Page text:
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India continues to decrease burden of malaria cases: WHO



The WHO report states that India still shares more than 80% of the malaria burden of Southeast Asia. (Representative)

New Delhi:

According to the World Health Organization (WHO), nearly 14 million more malaria cases and 69,000 more deaths were recorded in 2020 than in 2020, and India was the only high-burden country to maintain a reduction in the disease burden. report good.

Although it said the rate of decline of the disease in India was slower than before the pandemic, the country still shares more than 80 percent of Southeast Asia’s malaria burden.

The World Malaria Report 2021 brought out by WHO highlighted that malaria continues to wreak havoc on the world’s poorest and most vulnerable people.

It also highlighted the large gap in malaria funding as demand to keep progress increased to $6.8 billion last year, with only a small increase in malaria funding.

In the South-East Asia region, India’s per capita malaria funding is lower than neighboring countries at risk, the report said.

“An estimated 14 million more cases and 69,000 more deaths were due to malaria during 2020 than in 2019. India was the only high-burden country to record progress while maintaining a reduction in the malaria burden between 2019 and 2020. The rate of decline was slower than before the pandemic,” the WHO report said.

“Even before the onset of the COVID-19 pandemic, the global gains against malaria had waned,” WHO Director-General Dr Tedros Adhanom Ghebreyesus said in a statement.

The World Malaria Report 2021 said that along with plateauing investments, sharp declines in malaria testing and gaps in mosquito control measures contributed to thwarting progress in high-burden countries.

Of the 31 countries that planned insecticide-treated mosquito net campaigns in 2020, only 18 completed their campaigns by the end of that year.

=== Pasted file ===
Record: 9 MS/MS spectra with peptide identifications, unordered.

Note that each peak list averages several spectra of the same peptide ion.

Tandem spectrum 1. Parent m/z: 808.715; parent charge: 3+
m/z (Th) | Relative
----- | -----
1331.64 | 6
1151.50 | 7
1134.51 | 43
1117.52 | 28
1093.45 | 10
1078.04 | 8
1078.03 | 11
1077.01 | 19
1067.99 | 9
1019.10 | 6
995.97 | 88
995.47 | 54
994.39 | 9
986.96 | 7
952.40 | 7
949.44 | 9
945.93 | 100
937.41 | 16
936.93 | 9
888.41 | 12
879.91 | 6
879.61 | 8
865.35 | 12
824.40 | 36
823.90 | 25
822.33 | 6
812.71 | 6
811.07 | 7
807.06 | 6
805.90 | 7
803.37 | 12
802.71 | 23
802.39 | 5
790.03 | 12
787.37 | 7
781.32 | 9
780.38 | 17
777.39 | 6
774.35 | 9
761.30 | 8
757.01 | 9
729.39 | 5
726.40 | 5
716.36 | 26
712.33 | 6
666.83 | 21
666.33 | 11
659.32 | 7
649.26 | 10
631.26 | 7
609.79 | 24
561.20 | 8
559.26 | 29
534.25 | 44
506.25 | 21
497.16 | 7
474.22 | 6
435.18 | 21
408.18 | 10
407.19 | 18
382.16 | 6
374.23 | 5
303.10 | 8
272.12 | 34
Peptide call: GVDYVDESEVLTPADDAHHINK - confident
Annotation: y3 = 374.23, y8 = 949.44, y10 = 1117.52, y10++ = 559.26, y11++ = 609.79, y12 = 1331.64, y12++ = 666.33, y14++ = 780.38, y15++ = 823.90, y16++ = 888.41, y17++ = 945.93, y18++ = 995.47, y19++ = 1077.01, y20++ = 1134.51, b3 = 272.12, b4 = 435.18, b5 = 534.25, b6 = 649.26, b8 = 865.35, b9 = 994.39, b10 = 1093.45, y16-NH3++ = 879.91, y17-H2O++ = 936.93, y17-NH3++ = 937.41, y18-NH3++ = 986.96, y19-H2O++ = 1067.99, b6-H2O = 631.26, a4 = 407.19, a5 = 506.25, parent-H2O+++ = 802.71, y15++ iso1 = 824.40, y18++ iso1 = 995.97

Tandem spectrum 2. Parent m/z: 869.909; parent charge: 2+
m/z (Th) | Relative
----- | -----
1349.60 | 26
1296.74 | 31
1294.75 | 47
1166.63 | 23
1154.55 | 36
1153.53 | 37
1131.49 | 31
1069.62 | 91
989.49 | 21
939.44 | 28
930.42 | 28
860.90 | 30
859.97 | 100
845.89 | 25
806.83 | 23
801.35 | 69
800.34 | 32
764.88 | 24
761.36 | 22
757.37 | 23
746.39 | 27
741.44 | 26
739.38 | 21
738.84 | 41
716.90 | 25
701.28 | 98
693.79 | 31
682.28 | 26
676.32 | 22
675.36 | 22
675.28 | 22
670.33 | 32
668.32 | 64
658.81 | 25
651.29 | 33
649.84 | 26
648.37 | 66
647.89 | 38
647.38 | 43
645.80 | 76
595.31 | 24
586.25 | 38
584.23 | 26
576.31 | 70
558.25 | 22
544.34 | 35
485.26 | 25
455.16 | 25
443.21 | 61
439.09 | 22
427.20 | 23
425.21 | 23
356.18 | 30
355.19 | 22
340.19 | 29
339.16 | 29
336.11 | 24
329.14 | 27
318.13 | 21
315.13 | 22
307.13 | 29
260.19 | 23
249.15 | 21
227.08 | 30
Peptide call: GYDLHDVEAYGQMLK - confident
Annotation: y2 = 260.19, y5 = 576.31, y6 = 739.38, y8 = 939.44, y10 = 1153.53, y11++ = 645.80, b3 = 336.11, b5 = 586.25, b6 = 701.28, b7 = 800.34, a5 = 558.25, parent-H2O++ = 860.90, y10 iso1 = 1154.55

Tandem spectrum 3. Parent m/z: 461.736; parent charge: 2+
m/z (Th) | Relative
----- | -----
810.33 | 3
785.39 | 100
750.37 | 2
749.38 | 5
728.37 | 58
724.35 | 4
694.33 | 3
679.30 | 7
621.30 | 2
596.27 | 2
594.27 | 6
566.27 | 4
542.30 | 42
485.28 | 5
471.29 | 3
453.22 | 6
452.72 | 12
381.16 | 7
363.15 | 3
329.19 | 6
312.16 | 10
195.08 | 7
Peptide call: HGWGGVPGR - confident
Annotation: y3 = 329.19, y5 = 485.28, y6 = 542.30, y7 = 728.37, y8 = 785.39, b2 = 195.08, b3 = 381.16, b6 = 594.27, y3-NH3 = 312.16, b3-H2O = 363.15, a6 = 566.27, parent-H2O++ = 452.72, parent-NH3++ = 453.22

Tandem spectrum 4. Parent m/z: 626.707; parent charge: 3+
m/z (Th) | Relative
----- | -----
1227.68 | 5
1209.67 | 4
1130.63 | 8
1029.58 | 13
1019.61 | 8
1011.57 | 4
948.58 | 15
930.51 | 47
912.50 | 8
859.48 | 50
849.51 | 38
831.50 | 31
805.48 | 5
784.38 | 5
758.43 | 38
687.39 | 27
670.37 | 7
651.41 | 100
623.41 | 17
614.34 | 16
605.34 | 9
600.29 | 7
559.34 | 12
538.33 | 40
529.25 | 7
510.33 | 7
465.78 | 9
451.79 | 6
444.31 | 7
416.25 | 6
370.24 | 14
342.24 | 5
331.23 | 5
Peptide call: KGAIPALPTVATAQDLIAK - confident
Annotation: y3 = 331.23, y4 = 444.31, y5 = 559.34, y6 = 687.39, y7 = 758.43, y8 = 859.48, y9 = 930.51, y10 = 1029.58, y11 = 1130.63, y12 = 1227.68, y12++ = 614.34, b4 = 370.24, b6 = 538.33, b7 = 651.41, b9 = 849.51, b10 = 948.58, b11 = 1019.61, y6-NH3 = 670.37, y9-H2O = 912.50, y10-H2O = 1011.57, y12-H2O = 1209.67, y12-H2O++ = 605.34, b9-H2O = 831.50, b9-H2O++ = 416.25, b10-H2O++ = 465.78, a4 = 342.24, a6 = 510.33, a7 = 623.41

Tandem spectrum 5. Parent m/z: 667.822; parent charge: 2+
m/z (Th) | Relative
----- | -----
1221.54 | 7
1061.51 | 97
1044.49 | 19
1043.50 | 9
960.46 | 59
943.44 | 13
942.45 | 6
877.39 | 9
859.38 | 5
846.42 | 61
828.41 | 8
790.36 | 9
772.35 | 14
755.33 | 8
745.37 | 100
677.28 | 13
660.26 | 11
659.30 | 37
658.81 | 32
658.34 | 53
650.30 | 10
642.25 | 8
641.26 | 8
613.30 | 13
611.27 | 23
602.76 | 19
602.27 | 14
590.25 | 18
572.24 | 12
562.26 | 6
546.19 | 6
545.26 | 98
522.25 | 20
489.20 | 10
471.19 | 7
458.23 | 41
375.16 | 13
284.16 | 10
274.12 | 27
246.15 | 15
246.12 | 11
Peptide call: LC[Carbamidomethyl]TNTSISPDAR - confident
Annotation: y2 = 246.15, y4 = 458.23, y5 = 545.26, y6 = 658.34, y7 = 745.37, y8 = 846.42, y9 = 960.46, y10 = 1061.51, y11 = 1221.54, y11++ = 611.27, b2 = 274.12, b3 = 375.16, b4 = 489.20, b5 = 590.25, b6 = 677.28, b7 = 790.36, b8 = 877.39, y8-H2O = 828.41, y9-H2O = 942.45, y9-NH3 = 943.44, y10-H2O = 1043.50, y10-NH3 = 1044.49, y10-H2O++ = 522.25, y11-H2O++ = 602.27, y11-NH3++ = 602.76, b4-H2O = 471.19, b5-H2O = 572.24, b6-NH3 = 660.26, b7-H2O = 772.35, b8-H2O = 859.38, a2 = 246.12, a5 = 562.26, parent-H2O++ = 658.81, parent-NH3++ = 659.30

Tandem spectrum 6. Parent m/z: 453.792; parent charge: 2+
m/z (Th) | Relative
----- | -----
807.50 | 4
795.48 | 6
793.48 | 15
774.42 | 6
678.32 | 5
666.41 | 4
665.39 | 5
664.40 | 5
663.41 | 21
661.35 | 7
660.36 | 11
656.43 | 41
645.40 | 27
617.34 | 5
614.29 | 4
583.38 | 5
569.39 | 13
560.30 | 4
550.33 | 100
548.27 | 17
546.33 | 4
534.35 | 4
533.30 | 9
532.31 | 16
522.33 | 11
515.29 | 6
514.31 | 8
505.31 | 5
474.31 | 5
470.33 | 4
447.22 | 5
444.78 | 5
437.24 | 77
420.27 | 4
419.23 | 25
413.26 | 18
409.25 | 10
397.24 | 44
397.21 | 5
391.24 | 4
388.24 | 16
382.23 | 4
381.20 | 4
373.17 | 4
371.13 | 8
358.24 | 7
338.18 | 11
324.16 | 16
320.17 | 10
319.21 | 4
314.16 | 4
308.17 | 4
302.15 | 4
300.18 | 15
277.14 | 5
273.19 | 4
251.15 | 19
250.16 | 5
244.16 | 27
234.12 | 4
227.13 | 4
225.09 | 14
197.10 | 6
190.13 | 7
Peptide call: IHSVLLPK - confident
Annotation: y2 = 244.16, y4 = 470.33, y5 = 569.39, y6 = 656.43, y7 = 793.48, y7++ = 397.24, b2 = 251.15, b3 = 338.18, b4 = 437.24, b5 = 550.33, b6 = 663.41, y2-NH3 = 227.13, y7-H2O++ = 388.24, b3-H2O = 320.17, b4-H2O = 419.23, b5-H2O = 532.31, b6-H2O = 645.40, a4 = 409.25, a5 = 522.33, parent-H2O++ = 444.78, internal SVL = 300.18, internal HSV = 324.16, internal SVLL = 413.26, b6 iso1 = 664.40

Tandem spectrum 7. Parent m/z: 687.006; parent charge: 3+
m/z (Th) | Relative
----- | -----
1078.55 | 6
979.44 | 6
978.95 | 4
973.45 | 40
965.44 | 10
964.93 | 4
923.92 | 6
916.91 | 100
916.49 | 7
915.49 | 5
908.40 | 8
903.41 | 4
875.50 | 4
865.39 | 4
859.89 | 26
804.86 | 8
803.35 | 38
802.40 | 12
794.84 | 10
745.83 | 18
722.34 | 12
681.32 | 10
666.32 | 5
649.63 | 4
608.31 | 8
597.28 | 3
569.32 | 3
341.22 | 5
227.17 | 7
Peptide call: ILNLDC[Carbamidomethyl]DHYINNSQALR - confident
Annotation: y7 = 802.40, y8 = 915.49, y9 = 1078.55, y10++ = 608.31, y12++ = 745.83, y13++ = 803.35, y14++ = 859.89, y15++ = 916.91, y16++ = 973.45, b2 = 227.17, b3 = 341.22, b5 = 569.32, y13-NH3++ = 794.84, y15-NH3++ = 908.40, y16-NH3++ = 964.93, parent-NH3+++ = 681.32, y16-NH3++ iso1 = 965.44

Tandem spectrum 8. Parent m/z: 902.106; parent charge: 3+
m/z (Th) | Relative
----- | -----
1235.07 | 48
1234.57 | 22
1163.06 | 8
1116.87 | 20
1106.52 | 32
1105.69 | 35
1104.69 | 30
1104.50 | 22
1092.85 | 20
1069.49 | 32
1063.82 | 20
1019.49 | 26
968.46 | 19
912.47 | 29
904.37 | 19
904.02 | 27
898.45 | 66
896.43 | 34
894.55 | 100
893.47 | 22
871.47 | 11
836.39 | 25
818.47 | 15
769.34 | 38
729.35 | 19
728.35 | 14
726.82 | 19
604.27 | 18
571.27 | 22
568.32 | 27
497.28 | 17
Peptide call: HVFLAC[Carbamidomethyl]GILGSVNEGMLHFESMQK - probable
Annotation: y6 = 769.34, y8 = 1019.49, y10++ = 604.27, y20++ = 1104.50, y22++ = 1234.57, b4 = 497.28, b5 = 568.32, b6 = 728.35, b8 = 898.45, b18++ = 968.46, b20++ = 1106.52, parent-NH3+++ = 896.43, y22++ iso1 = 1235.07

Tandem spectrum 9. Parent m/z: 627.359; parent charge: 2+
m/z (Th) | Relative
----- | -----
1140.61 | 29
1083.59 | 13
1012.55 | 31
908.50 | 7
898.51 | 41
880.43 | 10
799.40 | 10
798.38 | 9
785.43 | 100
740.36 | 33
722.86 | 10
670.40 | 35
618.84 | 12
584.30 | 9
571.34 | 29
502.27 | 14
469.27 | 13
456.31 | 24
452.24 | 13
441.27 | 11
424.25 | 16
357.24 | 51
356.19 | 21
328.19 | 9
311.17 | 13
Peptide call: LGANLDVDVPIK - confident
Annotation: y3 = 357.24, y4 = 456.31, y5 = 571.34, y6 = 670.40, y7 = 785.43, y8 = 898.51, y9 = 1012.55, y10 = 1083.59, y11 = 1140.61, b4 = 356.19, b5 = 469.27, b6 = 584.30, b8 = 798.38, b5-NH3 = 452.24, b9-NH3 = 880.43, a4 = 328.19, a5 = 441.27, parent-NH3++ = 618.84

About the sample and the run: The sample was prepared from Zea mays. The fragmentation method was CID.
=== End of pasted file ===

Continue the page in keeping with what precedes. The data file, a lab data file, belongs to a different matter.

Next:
Devastated by the pandemic, India managed to meet only 50 per cent of its planned distribution of long-lasting insecticide nets, and other measures such as indoor residual spraying were also reported to be deficient during 2020, the report said.

Dr Kaushik Sarkar, director of the Institute for Malaria and Climate Solutions and in-charge of Malaria No More, said: “The figures and trends are deeply concerning as the most malaria-affected countries have seen a reversal in gains over the past year.” India.

“India, a trendsetter in the world’s progress against malaria in recent years, has maintained a reduction in malaria cases. But progress has plateaued with pandemic-induced disruption from India’s robust COVID surveillance infrastructure and febrile diseases such as malaria. The ability to deal reflects the urgency of using it,” he said.

Also, India should focus on bridging the gap between demand and supply of vector control equipment, Dr Sarkar said.

“With greater self-reliance and thrifty innovations, it is time that the country transforms the next five years in the fight against malaria to the next five years in the fight against malaria,” he said.

The WHO report said that despite the strong impact of the pandemic, heroic efforts by countries, partners and community health workers to use innovative strategies, strong political will and new funding were key to avoiding the worst-case scenario.

Despite the challenges, countries and partners ensured that life-saving insecticide-treated net distribution programs proceed in 2020. More than 33 million children also arrived with seasonal malaria chemoprevention, more than ever before.

(Except for the title, this story has not been edited by NDTV staff and is published from a syndicated feed.)